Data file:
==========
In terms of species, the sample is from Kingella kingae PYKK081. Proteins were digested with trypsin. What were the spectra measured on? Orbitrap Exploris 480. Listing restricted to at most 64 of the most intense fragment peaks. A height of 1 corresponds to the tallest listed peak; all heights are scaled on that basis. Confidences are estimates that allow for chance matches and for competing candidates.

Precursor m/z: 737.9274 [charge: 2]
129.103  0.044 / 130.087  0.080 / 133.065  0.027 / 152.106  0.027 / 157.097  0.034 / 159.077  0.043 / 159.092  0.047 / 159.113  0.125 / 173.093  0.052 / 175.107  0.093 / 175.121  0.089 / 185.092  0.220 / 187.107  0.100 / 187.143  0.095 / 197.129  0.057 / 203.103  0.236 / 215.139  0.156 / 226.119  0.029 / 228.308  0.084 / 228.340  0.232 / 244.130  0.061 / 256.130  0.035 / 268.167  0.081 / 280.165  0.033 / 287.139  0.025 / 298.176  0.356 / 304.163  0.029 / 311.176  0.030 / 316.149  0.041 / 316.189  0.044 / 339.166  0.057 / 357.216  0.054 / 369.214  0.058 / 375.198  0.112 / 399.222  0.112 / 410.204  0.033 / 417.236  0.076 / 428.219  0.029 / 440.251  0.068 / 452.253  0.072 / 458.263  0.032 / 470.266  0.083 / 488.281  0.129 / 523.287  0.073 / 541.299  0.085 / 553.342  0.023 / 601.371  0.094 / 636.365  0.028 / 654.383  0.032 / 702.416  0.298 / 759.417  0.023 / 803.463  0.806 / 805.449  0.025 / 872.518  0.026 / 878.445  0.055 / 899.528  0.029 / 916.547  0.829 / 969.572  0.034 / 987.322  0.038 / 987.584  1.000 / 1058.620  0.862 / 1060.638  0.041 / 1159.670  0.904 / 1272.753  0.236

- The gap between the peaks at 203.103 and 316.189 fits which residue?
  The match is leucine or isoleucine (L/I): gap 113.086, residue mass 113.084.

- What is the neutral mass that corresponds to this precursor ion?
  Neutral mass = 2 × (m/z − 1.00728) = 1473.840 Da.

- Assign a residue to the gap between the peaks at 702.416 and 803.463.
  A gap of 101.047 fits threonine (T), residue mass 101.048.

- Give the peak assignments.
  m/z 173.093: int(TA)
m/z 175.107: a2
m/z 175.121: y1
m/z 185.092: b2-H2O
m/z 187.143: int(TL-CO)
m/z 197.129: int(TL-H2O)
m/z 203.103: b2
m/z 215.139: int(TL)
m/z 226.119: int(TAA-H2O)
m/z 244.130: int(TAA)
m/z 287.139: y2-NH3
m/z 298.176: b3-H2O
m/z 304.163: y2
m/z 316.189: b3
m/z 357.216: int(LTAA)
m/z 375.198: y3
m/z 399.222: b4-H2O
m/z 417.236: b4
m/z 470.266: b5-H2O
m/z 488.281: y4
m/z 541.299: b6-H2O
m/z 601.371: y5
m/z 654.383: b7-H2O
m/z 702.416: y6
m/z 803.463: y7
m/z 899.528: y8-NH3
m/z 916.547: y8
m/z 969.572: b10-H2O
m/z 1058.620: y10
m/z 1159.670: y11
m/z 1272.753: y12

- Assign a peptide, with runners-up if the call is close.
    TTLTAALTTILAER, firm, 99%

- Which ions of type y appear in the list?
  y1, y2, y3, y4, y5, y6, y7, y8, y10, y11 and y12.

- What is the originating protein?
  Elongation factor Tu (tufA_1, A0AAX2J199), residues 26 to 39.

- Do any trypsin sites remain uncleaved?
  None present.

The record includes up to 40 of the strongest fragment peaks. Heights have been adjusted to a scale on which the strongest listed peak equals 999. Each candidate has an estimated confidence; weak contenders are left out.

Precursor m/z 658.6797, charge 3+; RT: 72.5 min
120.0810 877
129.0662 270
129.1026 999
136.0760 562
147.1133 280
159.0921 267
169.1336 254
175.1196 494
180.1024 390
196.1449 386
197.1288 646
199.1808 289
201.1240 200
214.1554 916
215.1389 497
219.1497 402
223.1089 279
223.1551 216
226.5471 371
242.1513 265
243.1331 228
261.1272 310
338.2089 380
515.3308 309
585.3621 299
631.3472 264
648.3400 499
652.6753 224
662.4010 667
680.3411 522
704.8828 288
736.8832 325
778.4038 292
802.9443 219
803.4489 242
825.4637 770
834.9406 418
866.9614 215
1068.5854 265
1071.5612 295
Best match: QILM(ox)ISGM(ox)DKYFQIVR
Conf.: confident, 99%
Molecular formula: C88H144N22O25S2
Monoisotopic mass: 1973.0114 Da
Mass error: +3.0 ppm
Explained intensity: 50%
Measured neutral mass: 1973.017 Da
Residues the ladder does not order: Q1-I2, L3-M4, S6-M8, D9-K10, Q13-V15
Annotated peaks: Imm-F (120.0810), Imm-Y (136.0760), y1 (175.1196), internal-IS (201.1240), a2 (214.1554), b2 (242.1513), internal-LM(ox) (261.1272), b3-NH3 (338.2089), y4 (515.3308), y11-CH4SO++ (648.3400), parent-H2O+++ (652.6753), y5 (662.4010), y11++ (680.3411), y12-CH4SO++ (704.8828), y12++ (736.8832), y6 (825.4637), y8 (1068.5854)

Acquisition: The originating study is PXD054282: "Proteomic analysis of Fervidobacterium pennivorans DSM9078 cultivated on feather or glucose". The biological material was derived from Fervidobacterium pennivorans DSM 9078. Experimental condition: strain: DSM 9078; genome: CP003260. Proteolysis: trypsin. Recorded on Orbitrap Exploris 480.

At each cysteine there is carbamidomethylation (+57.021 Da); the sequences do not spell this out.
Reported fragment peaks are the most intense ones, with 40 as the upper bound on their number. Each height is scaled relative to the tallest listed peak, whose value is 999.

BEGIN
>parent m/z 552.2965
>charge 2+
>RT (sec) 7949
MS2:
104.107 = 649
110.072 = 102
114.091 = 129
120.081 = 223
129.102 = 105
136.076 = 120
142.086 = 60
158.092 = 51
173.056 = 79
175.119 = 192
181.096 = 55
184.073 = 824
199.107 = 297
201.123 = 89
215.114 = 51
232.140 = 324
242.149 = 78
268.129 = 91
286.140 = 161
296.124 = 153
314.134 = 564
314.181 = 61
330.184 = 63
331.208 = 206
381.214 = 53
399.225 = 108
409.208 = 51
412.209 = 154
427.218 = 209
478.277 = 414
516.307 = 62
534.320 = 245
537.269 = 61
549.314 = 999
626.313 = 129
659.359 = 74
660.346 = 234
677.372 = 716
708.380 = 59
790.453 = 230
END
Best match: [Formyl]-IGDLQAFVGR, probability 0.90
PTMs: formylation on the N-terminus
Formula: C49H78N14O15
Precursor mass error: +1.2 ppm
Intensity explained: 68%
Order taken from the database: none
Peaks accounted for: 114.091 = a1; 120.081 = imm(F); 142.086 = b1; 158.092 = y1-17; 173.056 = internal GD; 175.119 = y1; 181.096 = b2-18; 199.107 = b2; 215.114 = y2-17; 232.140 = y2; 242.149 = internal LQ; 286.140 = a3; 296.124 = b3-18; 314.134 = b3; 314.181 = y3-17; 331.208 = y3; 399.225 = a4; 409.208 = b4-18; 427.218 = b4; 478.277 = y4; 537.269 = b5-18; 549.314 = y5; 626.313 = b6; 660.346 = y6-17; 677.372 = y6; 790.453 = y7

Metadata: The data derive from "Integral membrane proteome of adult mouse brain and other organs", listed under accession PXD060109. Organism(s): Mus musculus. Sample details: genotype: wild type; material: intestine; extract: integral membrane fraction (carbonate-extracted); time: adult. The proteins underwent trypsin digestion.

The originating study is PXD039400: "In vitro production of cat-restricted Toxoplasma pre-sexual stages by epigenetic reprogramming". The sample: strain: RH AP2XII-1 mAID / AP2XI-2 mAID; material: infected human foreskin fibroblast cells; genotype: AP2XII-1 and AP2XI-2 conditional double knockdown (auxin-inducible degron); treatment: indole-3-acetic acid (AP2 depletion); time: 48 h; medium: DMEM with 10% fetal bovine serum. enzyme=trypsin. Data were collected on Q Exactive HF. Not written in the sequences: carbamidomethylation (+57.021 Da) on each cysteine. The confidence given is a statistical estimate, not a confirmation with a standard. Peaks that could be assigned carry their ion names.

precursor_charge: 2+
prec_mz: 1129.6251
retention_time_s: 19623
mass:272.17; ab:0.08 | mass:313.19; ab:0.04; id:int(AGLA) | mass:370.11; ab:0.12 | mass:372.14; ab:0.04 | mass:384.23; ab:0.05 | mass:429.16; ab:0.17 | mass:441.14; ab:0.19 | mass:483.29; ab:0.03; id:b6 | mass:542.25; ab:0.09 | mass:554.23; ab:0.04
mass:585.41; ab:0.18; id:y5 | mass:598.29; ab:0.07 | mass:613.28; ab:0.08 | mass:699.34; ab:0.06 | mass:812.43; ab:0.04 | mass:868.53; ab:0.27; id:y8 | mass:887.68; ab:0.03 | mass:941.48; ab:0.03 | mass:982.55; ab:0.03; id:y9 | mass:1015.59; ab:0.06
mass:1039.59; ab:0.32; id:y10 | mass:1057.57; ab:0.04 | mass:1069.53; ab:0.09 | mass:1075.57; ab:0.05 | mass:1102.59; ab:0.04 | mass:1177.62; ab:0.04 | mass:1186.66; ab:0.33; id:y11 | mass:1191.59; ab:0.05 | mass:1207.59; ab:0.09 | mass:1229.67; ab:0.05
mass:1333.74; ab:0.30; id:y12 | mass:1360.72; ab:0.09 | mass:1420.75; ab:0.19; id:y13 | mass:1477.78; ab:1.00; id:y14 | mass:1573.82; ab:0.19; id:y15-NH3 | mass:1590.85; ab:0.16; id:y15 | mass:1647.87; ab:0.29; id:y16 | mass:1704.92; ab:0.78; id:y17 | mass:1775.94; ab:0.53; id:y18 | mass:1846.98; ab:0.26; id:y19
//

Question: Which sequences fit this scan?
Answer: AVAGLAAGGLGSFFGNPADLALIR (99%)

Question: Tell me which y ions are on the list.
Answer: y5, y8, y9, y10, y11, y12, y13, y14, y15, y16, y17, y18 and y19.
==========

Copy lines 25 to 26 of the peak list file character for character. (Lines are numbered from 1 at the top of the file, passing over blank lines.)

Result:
m/z 357.216: int(LTAA)
m/z 375.198: y3